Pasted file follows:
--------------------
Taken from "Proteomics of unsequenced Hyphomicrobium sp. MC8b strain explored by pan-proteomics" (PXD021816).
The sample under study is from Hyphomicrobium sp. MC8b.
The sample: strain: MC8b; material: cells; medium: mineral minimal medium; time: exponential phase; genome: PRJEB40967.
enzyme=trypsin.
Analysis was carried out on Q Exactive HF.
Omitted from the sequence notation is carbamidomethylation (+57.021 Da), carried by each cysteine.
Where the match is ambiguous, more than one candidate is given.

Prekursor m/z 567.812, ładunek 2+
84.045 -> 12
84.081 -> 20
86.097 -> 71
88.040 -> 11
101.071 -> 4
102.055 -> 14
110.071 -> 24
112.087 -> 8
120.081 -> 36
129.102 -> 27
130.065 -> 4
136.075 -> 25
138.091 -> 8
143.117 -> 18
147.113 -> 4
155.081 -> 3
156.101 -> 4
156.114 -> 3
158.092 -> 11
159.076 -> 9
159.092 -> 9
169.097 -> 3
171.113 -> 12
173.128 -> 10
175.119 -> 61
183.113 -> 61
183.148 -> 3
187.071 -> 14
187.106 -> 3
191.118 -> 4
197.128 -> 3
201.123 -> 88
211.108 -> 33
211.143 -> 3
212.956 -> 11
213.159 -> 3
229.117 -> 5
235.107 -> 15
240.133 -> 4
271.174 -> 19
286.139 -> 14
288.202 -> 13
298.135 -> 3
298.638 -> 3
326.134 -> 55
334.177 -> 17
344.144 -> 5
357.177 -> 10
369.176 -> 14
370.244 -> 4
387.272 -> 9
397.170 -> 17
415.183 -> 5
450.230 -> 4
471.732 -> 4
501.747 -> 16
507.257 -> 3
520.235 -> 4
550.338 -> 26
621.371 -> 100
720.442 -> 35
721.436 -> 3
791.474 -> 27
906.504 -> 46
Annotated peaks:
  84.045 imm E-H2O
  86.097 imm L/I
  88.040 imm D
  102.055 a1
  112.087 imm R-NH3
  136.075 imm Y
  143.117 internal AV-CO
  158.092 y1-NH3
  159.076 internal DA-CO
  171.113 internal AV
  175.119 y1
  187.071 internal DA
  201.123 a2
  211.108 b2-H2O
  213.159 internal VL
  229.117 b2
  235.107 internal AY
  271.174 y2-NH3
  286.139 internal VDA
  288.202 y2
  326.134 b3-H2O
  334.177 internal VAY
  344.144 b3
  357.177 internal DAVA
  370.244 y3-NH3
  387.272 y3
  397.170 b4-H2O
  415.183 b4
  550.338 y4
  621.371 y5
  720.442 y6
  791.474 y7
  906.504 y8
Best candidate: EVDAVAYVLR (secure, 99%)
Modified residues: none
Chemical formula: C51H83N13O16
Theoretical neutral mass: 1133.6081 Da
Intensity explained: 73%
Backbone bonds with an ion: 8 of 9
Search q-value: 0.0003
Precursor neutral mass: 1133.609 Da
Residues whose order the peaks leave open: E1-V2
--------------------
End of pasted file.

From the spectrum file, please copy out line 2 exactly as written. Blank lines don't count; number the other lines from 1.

The sample under study is from Hyphomicrobium sp. MC8b.